Abstract -

  Background - A key aim when conducting systematic reviews of randomized controlled trials (RCTs) is to include all of the evidence, if possible. Serious bias may result if trials are missed through inadequate search strategies.

 Objective - The objective was to evaluate the search plan for identifying RCTs in nutrition as part of a systematic review, in The Cochrane Library, of nutritional supplementation trials in patients after hip fracture.

 Design - We identified potential studies by searching the electronic databases BIOSIS, CABNAR, CINAHL, EMBASE, HEALTHSTAR, and MEDLINE; reference lists in trial reports; and other relevant articles. We also contacted investigators and other experts for information and searched 4 nutrition journals by hand.

 Results - We identified 15 RCTs that met the predefined inclusion criteria. The search plan identified 8 trials each in EMBASE, HEALTHSTAR, and MEDLINE and 7 in BIOSIS and CABNAR. BIOSIS was the only electronic database source of 2 trials. Eleven trials were identified by searching electronic databases and 2 unpublished trials were identified via experts in the field. We found one trial, published only as a conference abstract, by searching nutrition journals by hand. After publication of the protocol for the review in The Cochrane Library, we were informed of another unpublished trial.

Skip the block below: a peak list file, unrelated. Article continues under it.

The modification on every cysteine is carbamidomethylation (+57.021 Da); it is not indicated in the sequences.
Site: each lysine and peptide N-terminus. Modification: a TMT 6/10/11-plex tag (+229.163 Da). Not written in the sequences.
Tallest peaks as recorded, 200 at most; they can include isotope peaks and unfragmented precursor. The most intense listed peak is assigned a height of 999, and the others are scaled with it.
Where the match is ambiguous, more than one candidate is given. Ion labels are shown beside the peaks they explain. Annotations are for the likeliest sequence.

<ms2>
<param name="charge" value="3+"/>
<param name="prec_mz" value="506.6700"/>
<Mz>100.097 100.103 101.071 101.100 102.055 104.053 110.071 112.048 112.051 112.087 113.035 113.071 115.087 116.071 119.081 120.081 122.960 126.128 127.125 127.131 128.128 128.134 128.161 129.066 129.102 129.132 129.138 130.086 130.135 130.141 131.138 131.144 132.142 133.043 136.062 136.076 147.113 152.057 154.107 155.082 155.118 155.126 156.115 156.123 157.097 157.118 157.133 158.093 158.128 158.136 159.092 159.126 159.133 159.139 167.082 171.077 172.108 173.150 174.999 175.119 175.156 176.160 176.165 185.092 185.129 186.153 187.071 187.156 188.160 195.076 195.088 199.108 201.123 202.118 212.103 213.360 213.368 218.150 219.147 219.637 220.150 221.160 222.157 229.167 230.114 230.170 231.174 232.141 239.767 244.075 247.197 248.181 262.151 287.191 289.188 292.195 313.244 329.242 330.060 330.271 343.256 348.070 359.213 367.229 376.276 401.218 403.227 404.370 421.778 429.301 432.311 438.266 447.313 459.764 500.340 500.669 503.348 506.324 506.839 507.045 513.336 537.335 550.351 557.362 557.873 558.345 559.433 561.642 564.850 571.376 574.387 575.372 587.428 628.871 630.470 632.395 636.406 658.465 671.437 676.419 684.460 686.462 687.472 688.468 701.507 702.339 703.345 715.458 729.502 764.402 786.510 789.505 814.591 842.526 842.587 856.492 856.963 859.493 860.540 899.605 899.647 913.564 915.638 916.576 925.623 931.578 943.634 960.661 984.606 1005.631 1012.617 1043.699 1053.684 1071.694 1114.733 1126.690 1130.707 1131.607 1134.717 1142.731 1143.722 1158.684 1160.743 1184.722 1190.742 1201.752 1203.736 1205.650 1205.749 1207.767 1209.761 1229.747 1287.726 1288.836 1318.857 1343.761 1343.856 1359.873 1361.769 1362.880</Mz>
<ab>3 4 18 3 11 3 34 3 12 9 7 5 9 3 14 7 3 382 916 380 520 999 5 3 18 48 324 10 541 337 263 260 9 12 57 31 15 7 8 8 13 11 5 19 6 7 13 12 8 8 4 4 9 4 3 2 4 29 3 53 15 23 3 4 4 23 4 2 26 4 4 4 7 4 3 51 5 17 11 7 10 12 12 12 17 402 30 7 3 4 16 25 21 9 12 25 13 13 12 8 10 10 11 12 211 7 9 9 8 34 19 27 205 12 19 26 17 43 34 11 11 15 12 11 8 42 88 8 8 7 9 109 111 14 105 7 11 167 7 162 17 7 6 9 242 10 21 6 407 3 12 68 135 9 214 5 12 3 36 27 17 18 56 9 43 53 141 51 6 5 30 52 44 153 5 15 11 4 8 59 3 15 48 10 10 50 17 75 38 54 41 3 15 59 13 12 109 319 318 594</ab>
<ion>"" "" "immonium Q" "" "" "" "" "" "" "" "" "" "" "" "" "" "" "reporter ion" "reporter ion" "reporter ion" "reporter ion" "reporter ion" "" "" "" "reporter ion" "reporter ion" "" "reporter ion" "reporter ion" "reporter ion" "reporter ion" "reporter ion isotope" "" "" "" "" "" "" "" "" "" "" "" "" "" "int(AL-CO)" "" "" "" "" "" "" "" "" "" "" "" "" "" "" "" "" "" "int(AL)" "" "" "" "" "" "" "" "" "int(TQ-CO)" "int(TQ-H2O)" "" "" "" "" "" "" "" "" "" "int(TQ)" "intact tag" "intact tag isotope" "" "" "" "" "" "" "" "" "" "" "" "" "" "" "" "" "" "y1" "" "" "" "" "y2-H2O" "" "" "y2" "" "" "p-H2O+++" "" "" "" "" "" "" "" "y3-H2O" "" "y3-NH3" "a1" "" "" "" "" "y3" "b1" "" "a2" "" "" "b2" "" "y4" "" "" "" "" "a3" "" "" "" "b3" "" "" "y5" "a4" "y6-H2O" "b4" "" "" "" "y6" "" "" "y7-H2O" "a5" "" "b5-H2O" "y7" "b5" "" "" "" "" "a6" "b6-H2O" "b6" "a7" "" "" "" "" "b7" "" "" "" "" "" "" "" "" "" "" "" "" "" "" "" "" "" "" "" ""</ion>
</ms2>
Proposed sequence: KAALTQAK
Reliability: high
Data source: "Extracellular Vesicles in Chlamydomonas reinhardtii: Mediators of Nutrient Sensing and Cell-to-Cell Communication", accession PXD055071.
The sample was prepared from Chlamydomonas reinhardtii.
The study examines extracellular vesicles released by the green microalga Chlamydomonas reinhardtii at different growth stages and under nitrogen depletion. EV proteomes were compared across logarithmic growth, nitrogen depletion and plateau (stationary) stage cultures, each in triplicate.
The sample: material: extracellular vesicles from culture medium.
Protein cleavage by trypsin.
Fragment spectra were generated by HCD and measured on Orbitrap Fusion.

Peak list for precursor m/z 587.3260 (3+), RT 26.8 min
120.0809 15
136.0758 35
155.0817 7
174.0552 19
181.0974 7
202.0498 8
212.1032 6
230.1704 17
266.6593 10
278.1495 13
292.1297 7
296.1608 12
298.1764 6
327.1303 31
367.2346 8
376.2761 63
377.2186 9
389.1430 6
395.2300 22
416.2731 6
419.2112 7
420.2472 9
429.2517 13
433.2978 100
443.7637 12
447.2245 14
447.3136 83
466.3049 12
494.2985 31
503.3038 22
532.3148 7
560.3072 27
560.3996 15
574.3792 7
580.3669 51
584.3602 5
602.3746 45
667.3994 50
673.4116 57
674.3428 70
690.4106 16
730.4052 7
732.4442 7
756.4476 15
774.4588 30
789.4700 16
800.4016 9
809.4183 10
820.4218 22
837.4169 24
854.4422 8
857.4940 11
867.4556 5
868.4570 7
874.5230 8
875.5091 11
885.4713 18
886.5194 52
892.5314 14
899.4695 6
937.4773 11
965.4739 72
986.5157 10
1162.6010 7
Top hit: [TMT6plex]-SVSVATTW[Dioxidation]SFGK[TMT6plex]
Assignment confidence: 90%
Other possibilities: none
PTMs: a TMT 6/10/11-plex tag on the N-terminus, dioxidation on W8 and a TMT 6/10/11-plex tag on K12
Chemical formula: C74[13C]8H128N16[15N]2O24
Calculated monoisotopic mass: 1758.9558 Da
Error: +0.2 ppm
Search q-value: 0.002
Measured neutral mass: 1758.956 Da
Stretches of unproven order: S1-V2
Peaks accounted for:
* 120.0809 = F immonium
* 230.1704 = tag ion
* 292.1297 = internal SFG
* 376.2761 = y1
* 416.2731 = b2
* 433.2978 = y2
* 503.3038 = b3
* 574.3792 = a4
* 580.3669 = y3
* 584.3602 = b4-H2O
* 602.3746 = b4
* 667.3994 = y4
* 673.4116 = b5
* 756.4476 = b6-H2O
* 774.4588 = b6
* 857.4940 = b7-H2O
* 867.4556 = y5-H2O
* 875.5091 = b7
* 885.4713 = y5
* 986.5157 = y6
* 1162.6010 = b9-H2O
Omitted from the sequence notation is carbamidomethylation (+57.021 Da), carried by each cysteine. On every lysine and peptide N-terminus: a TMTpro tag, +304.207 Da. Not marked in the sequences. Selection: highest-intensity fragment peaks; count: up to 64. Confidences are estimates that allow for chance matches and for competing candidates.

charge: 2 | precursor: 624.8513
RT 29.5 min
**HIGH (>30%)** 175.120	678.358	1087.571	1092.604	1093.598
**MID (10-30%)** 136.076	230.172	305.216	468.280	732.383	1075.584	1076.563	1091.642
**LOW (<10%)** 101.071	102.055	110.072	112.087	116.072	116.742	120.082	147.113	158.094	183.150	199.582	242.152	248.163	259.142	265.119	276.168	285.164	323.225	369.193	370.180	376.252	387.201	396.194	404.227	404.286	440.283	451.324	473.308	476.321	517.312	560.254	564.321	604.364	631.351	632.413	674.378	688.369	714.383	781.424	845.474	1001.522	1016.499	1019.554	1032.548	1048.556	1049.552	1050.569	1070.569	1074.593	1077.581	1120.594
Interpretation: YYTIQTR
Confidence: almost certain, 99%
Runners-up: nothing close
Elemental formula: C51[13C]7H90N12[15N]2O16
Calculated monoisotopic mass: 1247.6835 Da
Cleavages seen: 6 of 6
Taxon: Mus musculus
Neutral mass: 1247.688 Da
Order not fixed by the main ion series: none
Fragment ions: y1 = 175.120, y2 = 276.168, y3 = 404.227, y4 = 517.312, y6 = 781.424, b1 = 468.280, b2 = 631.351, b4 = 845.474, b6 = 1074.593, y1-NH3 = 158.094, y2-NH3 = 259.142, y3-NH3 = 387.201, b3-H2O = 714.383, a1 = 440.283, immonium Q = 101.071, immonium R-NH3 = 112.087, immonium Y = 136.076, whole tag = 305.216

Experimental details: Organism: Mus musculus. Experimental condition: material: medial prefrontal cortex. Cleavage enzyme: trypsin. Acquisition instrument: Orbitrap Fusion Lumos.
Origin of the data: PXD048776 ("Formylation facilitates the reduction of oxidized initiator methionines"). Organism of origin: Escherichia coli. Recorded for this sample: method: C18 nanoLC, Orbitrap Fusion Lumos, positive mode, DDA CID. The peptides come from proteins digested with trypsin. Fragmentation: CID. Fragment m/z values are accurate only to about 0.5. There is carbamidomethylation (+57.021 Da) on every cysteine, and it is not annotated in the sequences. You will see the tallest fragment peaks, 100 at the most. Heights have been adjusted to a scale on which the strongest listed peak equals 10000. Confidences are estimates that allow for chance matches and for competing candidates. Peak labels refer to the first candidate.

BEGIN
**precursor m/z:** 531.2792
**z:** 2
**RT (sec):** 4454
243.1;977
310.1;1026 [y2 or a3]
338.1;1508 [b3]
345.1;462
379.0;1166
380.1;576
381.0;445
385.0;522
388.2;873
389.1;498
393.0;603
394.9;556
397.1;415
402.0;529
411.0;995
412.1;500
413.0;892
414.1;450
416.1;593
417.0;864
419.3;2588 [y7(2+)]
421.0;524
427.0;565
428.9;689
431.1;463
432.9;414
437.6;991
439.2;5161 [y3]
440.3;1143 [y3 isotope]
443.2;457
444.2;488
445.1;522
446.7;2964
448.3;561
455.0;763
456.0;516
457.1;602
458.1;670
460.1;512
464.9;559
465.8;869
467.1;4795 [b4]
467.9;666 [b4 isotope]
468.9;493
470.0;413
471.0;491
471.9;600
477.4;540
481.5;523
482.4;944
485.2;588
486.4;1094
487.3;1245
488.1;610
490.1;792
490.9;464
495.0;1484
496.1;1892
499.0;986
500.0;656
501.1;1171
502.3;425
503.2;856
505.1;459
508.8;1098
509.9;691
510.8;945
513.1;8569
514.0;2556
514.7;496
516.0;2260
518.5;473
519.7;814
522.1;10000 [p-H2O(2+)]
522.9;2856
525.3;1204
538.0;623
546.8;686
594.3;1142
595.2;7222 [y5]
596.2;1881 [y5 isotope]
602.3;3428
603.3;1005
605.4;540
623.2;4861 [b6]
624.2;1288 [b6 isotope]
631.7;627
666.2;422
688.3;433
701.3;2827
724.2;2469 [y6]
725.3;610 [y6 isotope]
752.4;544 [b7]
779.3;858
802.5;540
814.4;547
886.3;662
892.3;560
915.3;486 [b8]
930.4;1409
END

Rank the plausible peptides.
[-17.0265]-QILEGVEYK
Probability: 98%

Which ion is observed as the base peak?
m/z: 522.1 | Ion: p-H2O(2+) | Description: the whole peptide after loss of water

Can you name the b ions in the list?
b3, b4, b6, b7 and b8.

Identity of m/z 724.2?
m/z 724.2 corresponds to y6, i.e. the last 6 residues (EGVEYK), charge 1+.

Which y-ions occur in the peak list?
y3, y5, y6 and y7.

Conclusions - We found that a limited search plan based on only MEDLINE or one of the other commonly available databases would have failed to locate nearly one-half of the studies. To protect against bias, the search plan for a systematic review of nutritional interventions should be comprehensive.

Links:
Abstract
Full article (PDF, 59 KB)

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Research:

Source - Age and Ageing 2006 35(2):148-153; doi:10.1093/ageing/afj011

Title - Using dietetic assistants to improve the outcome of hip fracture: a randomised controlled trial of nutritional support in an acute trauma ward.

Authors - Duncan DG,  Beck SJ,  Hood K and Johansen A

Abstract -